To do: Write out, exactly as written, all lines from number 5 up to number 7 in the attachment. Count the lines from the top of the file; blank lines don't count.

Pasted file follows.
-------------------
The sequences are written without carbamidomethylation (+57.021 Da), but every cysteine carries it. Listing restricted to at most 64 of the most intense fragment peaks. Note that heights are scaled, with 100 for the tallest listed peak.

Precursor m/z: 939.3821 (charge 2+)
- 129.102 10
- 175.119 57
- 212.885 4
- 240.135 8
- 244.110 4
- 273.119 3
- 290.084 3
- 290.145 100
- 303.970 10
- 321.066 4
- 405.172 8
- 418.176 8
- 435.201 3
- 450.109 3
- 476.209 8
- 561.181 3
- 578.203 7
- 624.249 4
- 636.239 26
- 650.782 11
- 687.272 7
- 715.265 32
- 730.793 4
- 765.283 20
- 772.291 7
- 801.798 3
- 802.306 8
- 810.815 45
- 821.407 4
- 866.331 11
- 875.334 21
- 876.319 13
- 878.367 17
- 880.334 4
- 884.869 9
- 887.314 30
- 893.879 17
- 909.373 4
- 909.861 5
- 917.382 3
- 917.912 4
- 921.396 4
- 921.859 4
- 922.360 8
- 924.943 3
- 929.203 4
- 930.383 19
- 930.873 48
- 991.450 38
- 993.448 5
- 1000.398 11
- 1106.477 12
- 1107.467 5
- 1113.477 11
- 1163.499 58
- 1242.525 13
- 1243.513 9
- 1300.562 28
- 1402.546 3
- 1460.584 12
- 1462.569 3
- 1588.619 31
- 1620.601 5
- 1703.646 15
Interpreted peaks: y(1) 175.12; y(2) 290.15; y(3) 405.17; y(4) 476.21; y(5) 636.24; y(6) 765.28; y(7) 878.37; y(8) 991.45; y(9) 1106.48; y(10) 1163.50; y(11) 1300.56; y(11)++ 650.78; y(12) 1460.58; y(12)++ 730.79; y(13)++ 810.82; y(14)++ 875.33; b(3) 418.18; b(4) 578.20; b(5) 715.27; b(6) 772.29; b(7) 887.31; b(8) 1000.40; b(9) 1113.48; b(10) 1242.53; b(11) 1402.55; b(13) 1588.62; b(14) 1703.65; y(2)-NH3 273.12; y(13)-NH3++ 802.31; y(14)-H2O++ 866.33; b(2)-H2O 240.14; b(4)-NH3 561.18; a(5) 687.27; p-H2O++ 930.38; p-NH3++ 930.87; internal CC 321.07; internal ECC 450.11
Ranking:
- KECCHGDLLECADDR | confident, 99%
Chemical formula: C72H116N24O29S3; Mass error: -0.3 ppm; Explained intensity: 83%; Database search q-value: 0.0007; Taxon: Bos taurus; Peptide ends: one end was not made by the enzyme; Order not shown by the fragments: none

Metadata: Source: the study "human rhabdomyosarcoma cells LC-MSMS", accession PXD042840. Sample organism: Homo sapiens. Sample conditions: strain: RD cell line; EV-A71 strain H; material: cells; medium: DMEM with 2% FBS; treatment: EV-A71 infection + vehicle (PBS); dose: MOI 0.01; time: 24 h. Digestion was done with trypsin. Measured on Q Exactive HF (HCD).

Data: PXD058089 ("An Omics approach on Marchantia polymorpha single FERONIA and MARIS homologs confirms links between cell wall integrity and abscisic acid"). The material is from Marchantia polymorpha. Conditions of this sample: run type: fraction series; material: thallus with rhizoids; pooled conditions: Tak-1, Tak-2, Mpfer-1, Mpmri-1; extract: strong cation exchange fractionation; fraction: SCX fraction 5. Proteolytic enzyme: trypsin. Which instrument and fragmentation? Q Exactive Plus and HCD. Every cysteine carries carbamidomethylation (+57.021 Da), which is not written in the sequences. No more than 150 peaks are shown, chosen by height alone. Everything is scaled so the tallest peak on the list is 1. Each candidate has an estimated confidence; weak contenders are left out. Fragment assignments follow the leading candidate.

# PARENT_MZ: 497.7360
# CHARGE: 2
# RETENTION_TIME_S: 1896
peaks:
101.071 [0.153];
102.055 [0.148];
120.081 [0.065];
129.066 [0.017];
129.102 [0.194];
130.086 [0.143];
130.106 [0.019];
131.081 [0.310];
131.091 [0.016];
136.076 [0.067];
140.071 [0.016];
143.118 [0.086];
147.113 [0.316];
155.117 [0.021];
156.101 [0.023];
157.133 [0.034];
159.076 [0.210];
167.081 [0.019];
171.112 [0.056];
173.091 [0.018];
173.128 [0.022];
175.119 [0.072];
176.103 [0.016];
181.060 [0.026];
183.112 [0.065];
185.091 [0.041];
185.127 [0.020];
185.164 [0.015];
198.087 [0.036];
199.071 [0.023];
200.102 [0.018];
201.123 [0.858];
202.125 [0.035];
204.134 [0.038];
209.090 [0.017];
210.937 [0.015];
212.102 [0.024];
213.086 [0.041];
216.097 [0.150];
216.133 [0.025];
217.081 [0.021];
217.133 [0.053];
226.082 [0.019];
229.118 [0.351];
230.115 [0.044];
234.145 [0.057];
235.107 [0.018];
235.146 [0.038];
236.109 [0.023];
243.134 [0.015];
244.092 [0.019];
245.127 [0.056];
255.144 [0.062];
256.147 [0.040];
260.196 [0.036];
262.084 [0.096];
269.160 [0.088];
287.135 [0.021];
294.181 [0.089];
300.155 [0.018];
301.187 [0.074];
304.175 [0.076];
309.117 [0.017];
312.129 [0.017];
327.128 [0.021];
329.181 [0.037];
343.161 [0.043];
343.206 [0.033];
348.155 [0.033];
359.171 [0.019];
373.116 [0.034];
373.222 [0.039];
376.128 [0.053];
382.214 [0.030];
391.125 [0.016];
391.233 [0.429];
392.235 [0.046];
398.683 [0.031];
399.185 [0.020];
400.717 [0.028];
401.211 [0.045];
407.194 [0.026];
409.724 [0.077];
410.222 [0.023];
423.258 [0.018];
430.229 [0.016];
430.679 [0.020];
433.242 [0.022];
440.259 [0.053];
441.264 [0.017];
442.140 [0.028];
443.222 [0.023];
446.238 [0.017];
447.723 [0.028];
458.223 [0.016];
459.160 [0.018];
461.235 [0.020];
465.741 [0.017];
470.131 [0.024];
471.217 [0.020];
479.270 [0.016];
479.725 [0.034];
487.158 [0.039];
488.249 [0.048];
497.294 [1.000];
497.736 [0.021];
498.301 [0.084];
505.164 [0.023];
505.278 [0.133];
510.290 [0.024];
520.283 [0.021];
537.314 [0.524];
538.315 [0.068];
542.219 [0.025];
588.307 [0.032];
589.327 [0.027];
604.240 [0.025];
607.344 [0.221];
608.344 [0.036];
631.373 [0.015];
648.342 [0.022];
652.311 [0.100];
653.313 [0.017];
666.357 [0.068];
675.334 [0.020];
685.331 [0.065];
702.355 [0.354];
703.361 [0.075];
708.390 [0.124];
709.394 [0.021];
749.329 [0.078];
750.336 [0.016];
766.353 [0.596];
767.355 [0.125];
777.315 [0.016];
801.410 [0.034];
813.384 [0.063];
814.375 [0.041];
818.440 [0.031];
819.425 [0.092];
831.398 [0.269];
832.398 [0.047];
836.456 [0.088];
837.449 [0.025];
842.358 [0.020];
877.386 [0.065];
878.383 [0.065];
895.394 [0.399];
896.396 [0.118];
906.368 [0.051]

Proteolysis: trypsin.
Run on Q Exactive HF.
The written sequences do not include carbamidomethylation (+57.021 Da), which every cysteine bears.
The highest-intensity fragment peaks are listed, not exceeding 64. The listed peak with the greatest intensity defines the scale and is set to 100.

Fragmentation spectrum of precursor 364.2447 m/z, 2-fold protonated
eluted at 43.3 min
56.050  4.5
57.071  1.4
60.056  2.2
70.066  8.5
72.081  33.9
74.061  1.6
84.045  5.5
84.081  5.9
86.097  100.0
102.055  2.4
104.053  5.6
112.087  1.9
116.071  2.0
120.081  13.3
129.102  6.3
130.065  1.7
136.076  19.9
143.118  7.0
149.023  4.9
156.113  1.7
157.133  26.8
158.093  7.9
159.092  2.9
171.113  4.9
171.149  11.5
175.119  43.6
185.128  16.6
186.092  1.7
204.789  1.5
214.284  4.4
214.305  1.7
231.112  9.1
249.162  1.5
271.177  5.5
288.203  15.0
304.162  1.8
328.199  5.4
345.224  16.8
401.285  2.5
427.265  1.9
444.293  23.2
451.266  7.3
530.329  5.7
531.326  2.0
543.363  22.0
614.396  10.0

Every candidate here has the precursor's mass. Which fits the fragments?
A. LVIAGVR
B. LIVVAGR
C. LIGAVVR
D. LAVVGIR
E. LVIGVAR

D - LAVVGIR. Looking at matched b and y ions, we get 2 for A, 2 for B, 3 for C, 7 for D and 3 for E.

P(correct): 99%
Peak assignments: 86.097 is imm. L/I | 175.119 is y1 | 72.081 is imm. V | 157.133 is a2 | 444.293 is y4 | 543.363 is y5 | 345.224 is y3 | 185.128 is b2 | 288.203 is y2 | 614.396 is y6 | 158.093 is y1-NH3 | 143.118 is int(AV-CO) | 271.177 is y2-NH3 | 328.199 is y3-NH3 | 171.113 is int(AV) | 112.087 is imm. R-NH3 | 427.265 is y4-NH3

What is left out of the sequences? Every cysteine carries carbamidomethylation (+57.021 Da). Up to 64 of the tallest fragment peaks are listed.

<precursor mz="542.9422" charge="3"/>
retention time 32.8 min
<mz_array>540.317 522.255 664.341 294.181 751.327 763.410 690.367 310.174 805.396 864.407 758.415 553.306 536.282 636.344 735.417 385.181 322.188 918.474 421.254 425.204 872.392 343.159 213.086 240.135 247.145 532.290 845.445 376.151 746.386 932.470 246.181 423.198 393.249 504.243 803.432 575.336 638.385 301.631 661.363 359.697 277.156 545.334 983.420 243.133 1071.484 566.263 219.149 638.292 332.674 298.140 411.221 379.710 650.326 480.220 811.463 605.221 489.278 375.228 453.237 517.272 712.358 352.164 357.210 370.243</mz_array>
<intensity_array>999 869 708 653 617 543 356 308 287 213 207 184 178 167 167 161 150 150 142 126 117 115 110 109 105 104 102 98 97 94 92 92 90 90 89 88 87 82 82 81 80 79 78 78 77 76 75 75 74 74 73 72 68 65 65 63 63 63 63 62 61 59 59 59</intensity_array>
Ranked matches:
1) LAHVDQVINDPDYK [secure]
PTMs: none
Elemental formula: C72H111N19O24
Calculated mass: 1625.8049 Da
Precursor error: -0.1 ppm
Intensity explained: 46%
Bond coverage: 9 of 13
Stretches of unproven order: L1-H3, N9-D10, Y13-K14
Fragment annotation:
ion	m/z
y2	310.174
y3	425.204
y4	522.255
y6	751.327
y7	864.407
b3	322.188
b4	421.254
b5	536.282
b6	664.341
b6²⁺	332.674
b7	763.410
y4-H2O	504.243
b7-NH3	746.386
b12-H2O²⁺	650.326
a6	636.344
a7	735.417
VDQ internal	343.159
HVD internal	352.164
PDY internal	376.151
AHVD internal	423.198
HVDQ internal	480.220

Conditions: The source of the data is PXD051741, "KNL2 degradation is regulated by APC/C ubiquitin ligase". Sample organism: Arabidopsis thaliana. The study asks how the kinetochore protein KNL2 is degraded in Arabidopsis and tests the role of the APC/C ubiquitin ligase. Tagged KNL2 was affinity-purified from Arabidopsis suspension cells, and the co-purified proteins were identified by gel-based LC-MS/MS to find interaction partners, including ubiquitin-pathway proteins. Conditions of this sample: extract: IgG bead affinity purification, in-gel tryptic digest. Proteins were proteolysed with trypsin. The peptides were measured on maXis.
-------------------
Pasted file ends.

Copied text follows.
- 212.885 4
- 240.135 8
- 244.110 4